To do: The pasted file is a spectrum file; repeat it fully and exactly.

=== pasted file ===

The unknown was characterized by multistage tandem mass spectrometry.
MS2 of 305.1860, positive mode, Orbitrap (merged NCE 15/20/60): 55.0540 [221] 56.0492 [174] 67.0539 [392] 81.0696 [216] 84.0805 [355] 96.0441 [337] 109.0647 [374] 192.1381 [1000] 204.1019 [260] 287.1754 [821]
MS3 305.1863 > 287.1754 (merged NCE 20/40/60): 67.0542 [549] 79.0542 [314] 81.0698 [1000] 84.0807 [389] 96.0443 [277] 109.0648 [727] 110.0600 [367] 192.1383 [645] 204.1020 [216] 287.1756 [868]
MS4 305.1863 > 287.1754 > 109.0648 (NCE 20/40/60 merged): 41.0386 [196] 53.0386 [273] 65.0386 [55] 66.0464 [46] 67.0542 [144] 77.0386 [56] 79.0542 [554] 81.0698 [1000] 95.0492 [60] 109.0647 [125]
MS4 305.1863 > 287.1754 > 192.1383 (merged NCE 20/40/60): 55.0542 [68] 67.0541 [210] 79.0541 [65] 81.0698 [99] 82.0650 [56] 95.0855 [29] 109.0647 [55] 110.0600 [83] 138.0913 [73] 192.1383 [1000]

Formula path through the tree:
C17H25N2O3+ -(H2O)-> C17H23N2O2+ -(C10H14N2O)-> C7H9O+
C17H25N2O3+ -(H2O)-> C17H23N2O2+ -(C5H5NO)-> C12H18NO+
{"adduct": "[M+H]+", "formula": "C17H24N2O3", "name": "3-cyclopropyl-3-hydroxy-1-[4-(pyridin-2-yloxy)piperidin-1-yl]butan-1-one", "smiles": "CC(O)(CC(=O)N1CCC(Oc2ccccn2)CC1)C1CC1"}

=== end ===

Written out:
The unknown was characterized by multistage tandem mass spectrometry.
MS2 of 305.1860, positive mode, Orbitrap (merged NCE 15/20/60): 55.0540 [221] 56.0492 [174] 67.0539 [392] 81.0696 [216] 84.0805 [355] 96.0441 [337] 109.0647 [374] 192.1381 [1000] 204.1019 [260] 287.1754 [821]
MS3 305.1863 > 287.1754 (merged NCE 20/40/60): 67.0542 [549] 79.0542 [314] 81.0698 [1000] 84.0807 [389] 96.0443 [277] 109.0648 [727] 110.0600 [367] 192.1383 [645] 204.1020 [216] 287.1756 [868]
MS4 305.1863 > 287.1754 > 109.0648 (NCE 20/40/60 merged): 41.0386 [196] 53.0386 [273] 65.0386 [55] 66.0464 [46] 67.0542 [144] 77.0386 [56] 79.0542 [554] 81.0698 [1000] 95.0492 [60] 109.0647 [125]
MS4 305.1863 > 287.1754 > 192.1383 (merged NCE 20/40/60): 55.0542 [68] 67.0541 [210] 79.0541 [65] 81.0698 [99] 82.0650 [56] 95.0855 [29] 109.0647 [55] 110.0600 [83] 138.0913 [73] 192.1383 [1000]

Formula path through the tree:
C17H25N2O3+ -(H2O)-> C17H23N2O2+ -(C10H14N2O)-> C7H9O+
C17H25N2O3+ -(H2O)-> C17H23N2O2+ -(C5H5NO)-> C12H18NO+
{"adduct": "[M+H]+", "formula": "C17H24N2O3", "name": "3-cyclopropyl-3-hydroxy-1-[4-(pyridin-2-yloxy)piperidin-1-yl]butan-1-one", "smiles": "CC(O)(CC(=O)N1CCC(Oc2ccccn2)CC1)C1CC1"}